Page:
By Denise Yearian
Museums and science centers are a way to explore art, history and science in an educationally engaging environment. To make the most of these visits with children, consider these 10 tips:
- Plan ahead. Get on the museum’s website to familiarize yourself with the exhibits and collections. Also find out about family programs. This will help you know what they have to offer and how long you will need for your visit. Confirm hours of operation, admission and parking; ask about parking validation too.
- Initiate interest. To get your child excited, talk with him about what he wants to see. Consider his interests, as well as subject recently learned in school. Point out specific pictures of things you might see on the website. Some sites have online scavenger hunts, printable kids’ pages or specific information about the exhibits that are geared for children and get them ready for the experience.
- Consider age-appropriateness. If there isn’t specific information on the website, call and ask what kinds of sensory experiences they have for children. Do they have a touch-it area, a discovery room or other child-oriented activities?
- Set expectations. Before leaving home, talk with your child about museum manners and why it is important use indoor voices, walk rather than run, and not touch objects unless otherwise instructed. Make it easy for your child to obey by visiting when he is rested and well fed.
- Share the experience. Consider the venue and the day’s objective. If you are visiting a children’s museum where all the exhibits are hands on, it may be more enjoyable with friends. If, however, this is your first visit to a particular museum consider making it a special family time to explore the collections. On subsequent visits invite friends to come along and encourage your child to take the lead in explaining some of what he previously learned.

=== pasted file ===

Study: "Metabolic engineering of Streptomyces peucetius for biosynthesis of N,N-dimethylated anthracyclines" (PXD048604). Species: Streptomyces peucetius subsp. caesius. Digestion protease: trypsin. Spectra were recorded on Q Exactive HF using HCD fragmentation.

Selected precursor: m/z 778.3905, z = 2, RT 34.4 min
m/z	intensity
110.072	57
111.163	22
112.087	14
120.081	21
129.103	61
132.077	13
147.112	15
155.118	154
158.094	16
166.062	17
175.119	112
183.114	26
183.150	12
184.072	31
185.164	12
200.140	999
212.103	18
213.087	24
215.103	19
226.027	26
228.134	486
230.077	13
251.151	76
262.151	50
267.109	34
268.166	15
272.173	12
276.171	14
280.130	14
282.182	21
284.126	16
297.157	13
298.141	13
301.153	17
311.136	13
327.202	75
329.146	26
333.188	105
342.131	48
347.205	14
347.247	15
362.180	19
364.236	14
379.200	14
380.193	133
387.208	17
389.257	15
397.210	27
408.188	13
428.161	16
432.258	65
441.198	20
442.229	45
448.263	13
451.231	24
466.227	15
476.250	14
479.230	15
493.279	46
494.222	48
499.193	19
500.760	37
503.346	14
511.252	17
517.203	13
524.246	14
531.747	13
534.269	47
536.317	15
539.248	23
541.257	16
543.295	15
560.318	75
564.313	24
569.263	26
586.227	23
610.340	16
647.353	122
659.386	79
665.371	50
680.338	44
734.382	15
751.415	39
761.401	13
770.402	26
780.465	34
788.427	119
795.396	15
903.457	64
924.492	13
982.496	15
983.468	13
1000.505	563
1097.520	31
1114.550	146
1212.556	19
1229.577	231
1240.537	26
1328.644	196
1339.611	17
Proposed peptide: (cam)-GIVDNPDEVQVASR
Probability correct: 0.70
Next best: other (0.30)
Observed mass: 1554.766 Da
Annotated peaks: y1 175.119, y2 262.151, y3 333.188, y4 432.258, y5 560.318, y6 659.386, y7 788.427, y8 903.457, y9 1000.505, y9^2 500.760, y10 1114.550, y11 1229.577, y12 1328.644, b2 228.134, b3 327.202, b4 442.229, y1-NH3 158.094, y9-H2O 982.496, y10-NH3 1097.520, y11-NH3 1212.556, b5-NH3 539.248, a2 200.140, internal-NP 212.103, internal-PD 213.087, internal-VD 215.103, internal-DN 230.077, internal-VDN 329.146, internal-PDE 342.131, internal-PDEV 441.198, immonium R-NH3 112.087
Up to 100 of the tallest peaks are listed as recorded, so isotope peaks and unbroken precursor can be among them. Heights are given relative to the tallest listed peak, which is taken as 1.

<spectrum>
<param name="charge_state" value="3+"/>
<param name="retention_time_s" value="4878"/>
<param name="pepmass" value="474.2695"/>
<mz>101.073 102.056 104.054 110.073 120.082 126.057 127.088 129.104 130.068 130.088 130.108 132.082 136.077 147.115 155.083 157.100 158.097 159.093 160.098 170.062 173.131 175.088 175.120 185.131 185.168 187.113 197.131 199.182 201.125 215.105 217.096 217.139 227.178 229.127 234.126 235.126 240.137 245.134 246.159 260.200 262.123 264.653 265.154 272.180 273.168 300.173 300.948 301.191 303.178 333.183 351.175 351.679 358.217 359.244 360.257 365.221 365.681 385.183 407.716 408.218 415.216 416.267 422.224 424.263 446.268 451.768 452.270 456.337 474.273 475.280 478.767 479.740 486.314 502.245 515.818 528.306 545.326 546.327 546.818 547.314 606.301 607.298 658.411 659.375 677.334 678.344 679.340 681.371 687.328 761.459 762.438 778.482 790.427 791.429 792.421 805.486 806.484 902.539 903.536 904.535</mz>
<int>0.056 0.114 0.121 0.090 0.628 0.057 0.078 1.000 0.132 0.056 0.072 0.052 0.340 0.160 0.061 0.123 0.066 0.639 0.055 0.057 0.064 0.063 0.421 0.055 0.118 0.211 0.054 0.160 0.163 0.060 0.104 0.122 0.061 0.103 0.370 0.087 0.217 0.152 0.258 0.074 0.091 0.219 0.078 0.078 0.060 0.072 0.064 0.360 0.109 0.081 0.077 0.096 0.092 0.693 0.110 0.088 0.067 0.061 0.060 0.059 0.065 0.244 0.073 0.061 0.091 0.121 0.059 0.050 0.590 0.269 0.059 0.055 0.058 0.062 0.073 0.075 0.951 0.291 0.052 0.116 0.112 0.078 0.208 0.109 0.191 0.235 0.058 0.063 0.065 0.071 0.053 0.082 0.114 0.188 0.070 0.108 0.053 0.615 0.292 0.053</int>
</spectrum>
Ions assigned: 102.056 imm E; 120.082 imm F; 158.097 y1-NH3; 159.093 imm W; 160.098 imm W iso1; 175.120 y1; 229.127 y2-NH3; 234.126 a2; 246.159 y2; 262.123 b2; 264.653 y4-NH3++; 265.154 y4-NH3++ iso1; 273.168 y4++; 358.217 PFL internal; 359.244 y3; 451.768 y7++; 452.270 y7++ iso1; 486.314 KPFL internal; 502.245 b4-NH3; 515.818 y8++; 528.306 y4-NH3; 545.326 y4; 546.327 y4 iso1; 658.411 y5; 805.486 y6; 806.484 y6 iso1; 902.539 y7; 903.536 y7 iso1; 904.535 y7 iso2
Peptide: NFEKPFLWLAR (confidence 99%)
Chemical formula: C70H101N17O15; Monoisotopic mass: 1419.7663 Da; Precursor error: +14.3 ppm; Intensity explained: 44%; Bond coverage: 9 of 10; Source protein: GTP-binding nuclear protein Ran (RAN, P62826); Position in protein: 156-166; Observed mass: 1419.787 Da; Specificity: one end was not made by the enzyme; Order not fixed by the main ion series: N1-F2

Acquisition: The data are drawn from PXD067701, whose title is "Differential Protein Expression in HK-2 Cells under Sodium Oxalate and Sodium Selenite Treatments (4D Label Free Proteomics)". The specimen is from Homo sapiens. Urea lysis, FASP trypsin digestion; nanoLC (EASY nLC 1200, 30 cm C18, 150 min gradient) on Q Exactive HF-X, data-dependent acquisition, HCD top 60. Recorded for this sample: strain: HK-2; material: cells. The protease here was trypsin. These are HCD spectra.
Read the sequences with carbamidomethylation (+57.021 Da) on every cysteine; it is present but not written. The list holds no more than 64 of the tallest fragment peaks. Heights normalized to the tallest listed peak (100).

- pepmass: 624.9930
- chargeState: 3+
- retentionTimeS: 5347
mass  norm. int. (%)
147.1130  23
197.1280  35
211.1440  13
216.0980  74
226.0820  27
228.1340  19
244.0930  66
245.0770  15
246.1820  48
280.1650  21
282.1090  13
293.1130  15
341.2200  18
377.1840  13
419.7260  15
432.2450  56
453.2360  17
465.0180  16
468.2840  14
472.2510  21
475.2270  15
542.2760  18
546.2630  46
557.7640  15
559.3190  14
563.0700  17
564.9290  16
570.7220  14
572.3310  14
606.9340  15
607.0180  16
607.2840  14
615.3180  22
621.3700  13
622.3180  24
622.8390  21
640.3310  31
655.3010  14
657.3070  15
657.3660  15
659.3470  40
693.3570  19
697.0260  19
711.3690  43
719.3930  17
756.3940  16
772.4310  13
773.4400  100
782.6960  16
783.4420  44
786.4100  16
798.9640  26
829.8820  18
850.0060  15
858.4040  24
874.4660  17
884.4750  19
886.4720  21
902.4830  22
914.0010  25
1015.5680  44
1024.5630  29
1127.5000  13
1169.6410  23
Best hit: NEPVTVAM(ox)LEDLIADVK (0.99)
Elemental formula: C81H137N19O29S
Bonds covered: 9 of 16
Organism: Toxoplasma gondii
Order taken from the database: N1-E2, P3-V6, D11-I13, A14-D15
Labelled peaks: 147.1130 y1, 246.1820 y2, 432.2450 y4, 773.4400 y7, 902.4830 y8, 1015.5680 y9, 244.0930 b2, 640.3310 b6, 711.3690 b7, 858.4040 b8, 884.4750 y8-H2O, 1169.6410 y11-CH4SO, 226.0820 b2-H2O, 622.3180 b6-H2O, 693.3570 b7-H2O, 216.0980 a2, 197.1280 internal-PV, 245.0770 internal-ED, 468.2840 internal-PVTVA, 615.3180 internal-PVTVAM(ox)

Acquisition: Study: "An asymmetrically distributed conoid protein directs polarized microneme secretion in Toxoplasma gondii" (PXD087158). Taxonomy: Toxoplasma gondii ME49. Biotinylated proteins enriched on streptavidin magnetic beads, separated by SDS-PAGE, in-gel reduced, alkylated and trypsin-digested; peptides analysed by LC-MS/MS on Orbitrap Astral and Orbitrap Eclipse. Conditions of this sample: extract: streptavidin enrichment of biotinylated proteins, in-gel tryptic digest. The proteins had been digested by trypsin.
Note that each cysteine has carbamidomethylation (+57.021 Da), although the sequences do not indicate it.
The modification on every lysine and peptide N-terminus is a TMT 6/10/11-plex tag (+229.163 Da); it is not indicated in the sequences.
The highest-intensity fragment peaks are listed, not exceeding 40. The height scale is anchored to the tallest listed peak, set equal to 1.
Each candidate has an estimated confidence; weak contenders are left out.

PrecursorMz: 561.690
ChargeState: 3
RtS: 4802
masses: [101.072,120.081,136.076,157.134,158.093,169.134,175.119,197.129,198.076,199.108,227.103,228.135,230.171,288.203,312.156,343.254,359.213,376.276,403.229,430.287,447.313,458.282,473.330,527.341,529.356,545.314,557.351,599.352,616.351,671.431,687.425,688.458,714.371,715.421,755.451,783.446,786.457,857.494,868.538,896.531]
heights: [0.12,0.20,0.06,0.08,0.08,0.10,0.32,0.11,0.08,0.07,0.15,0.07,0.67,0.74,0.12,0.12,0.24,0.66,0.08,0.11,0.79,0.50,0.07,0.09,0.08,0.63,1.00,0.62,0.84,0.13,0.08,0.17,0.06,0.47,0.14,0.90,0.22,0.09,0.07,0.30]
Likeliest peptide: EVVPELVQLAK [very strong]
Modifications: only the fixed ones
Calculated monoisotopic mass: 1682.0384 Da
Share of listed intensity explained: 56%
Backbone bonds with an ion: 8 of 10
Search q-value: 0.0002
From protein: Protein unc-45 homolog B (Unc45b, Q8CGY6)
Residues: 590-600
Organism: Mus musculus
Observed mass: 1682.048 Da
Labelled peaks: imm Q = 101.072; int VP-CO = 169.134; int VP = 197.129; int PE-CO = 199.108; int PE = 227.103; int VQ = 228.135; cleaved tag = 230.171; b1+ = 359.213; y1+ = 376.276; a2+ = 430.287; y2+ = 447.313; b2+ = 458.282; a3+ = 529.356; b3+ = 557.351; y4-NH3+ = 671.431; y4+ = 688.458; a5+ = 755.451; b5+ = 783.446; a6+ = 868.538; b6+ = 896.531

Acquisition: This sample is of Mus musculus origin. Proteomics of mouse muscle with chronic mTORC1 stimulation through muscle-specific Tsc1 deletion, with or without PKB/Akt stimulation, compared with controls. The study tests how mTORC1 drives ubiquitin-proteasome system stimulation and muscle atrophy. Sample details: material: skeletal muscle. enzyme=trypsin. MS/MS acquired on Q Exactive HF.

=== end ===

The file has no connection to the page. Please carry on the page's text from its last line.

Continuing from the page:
- Prioritize and diversify. Consider your child’s attention span and plan an itinerary based on the exhibits he wants to see. To keep boredom at bay, add variety to the day. Plan shows, demonstrations and movies toward the middle or end of your visit to give your family a break from walking and something to look forward to. Be flexible and keep the experience positive. If your child is becoming restless, get your hands stamped and go back after lunch, a snack or nap. Or consider a return visit.
- Foster awareness. Some museums and science centers have family guides to promote critical thinking of different objects or child-friendly audio accompaniments that give age-appropriate background exhibit information. If a museum doesn’t have guided material, stimulate curiosity by asking open-ended questions: “What is happening in this picture?” “What was your favorite object in this room? Why?” Also ask cause-and-effect questions: “What do you think will happen if…?”
- Bring it down to his level. Exhibit labels are written to a sixth-grade level so if your child is younger, read and interpret them for him. Help him make connections between what he sees and everyday life. This will give him something tangible to hang his knowledge on. If, for example, your child plays at a stream table with movable plastic gates that change the direction of the water, talk about how it is played out in a natural setting. Look at the exhibits from his perspective; recognize and validate his unique comments and observations. Follow up with simple activities: do comparisons, count items or look for colors.
- Extend the experience. Continue to communicate after you leave. Call a relative and let your child share what he saw then follow up with activities. Have him color a picture of his favorite object or take home an item from the gift shop to reinforce what he learned. Talk about it on the way home—“What did you like most?” “What was something new you learned?”—and start dialoguing from there. If there’s a related science experiment, try to recreate that or check out related books from the library.
- Membership matters. Museum and science center memberships may be helpful if the venue is too large to see in one day or you want to return sometime within the year. The benefits to memberships are families can return as often as they like and receive free or reduced admission to special events, programs and classes. Members may also obtain regularly mailed educational material. Some museums even have reciprocal memberships with other venues across the nation and worldwide. So if you plan to travel, you may be able to visit an affiliate for free.
Denise Yearian is the former editor of two parenting magazines and the mother of three children and four grandchildren.